But the apology doesn’t mean that “emotions” like Wilson’s won’t resurface. In fact, if the subsequent increase in contributions to Wilson’s campaign is any indication, the Congressman is backed by many like-minded supporters. We must keep a keen eye on Wilson and his allies, because the waves he has made are a sign of dangerous undercurrents threatening to drown civil, honest and safe discourse in America.

We cannot tolerate rage that threatens civil discourse and public safety over national debate.

We must aggressively ascertain and expose the true motivations of immigration opponents so we can respond with a corresponding moral force that lives up to our ideals as a people.

We should be aware that anti-immigrant sentiment leads to anti-Latino sentiment as many fail to distinguish between Latinos born and raised here, legal immigrants, and those here illegally.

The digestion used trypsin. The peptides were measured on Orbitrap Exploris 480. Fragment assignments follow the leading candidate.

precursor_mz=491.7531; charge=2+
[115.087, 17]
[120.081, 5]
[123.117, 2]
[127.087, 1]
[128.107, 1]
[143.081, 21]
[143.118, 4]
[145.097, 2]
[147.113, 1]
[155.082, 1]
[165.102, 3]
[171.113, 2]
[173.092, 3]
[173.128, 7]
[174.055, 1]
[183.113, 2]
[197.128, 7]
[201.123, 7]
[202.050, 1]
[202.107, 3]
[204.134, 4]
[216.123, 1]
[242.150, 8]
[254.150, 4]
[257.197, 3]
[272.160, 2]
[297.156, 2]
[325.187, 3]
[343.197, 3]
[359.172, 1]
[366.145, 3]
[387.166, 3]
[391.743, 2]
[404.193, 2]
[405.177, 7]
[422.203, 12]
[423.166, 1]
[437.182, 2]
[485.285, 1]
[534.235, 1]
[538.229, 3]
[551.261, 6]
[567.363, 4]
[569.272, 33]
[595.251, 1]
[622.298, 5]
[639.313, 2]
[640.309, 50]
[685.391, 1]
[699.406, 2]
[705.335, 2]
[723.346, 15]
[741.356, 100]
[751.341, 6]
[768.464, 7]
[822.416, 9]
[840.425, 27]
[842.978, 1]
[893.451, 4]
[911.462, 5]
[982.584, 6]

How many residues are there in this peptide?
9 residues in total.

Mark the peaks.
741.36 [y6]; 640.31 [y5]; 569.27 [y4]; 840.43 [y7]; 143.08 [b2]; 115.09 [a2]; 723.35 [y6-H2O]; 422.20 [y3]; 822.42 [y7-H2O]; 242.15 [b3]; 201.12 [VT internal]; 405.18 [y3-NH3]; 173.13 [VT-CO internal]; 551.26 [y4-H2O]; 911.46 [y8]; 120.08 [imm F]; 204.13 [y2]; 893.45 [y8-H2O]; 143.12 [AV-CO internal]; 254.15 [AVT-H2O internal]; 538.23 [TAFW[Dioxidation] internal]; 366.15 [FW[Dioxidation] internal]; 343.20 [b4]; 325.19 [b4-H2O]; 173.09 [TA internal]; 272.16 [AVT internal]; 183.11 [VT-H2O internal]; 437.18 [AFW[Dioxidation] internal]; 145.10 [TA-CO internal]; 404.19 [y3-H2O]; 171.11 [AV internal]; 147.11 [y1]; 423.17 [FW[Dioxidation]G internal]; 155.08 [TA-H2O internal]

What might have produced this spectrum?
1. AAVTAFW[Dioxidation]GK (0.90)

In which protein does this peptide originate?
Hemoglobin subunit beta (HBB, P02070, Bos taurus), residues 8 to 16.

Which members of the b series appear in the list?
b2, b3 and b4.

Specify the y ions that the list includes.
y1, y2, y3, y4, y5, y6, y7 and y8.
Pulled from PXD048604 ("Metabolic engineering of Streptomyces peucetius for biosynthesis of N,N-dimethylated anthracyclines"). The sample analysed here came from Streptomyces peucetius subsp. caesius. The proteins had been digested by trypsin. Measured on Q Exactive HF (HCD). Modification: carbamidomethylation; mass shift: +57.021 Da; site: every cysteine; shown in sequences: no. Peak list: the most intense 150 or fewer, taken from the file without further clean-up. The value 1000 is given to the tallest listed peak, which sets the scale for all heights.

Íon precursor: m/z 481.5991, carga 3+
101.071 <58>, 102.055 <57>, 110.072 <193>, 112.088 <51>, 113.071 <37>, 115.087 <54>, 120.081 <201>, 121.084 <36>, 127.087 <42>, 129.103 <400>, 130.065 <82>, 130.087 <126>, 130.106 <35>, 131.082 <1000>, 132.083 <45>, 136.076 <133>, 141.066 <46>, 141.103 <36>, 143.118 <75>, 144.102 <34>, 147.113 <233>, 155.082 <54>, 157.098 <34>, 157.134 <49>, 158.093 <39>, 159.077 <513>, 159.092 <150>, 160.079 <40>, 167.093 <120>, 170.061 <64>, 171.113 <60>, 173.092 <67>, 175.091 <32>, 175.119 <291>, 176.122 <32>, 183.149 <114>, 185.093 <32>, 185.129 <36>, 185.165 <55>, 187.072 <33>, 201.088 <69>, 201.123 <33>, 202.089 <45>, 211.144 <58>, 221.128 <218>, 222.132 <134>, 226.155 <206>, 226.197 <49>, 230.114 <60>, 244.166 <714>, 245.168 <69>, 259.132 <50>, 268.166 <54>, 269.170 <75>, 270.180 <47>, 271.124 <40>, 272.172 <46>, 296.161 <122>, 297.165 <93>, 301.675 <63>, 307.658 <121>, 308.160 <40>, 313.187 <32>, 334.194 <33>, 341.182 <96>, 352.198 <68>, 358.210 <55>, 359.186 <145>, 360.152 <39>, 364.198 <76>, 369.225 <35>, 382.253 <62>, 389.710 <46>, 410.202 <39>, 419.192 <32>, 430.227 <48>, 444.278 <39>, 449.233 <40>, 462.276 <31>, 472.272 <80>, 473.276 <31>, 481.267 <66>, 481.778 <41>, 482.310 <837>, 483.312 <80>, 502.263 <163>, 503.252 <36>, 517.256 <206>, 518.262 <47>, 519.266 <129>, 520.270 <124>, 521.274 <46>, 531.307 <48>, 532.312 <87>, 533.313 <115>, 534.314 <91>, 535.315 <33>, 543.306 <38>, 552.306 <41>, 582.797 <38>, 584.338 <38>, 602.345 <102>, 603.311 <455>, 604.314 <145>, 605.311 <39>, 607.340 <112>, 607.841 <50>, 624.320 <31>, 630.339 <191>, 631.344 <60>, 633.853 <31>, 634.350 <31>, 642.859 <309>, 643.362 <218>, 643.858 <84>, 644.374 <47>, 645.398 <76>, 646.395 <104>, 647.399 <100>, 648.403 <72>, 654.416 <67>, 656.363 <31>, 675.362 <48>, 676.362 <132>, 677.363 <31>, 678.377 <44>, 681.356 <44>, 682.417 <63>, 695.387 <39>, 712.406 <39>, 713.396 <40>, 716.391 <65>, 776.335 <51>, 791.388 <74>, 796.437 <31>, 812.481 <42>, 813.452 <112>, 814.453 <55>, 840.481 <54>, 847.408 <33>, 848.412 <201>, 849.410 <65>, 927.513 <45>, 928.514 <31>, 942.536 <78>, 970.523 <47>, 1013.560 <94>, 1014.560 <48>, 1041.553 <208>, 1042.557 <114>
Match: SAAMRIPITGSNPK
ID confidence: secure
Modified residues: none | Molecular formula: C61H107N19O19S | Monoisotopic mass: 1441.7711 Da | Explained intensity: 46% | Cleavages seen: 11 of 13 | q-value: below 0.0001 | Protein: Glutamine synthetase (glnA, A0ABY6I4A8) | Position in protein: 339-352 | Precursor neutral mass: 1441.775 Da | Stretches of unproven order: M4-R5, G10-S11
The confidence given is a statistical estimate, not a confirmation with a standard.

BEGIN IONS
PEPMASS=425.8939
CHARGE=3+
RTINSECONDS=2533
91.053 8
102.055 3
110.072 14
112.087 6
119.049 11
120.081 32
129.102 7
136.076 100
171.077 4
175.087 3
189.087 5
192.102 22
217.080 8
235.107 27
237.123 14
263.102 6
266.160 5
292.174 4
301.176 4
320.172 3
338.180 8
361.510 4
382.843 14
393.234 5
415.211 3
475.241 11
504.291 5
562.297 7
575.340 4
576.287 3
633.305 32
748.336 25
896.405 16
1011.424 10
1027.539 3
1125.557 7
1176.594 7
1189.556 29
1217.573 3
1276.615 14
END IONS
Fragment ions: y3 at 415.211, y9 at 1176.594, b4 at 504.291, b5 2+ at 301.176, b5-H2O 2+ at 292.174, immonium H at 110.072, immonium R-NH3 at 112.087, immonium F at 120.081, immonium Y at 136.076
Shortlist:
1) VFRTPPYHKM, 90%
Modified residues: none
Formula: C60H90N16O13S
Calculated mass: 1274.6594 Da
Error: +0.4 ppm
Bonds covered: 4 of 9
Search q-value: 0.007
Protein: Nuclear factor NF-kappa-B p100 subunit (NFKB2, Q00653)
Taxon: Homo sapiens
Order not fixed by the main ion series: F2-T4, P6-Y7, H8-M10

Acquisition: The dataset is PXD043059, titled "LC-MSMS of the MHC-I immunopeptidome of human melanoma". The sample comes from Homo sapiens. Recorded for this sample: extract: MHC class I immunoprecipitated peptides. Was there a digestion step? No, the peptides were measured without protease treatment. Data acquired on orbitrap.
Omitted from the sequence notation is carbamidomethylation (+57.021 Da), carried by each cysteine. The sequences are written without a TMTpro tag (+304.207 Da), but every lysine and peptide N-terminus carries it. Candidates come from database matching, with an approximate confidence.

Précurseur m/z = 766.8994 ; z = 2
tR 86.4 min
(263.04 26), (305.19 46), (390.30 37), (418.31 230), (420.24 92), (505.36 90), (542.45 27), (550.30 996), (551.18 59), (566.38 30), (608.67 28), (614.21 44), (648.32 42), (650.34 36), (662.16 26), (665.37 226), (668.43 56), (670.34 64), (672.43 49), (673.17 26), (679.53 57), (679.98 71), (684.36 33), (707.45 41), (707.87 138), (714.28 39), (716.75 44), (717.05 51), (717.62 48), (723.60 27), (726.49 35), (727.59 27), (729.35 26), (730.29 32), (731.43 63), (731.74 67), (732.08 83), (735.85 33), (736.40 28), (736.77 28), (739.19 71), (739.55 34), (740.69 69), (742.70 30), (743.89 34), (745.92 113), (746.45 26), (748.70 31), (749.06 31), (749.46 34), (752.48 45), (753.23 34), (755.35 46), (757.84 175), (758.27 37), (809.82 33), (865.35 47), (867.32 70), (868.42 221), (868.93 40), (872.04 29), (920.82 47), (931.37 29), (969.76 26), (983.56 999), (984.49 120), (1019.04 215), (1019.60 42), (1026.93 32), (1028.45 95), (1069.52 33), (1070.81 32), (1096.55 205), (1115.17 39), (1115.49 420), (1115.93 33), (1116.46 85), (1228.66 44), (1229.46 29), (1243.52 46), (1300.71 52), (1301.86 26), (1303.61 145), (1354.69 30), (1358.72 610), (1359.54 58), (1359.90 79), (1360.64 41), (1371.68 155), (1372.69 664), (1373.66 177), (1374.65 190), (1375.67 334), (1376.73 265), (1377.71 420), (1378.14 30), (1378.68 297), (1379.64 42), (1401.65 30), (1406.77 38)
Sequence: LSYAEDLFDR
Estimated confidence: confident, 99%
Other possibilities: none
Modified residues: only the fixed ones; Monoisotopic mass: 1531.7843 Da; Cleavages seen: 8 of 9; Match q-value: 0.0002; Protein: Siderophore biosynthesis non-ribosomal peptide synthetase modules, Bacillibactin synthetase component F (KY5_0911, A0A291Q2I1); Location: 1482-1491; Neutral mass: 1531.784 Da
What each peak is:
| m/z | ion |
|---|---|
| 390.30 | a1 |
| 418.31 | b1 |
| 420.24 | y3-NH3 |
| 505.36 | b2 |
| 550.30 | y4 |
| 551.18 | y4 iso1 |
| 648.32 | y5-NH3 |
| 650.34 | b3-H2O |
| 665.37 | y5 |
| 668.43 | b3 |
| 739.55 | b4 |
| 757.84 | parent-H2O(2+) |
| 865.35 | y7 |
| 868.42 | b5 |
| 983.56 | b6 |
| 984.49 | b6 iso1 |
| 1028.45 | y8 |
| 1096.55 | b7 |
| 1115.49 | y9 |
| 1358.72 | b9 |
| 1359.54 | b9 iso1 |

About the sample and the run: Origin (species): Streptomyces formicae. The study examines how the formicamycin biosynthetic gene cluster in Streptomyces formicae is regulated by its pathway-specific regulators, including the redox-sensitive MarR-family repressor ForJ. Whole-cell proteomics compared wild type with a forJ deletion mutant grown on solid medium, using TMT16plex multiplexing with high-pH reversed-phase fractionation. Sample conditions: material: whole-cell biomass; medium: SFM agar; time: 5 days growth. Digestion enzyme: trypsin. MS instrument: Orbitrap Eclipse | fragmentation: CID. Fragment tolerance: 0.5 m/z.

We must stop negative emotions from fanning fires of hate that could unleash more heinous crimes.

While the White House graciously accepted Wilson’s apology, the damage is done with the hate-mongers in our society, who are emboldened by reckless leaders like the Congressman from South Carolina.

I believe in forgiveness, but not in forgetting – or ignoring – what lurks beneath the waters that lie ahead.


Rudy Ruiz has been hailed as a cultural visionary. A published author and multicultural advocate, Ruiz is an acclaimed multicultural communications entrepreneur. He founded Red Brown and Blue as well as Interlex, one of the nation’s leading advocacy marketing agencies ranked by Ad Age as one of the Top US Agencies across all disciplines. Prior to that, Ruiz earned his BA in Government at Harvard College and his Masters in Public Policy at the Harvard Kennedy School.



A Changing Tide

I used to have as the wallpaper on my computer this great picture of Coach Bear Bryant leading his team onto the field with an unfiltered cigarette in one hand and his rolled up roster sheets in the other. I finally replaced it with a current season photograph because I got tired of the frustration I felt every time someone looked over my shoulder and asked if “that old man” was my grandpa.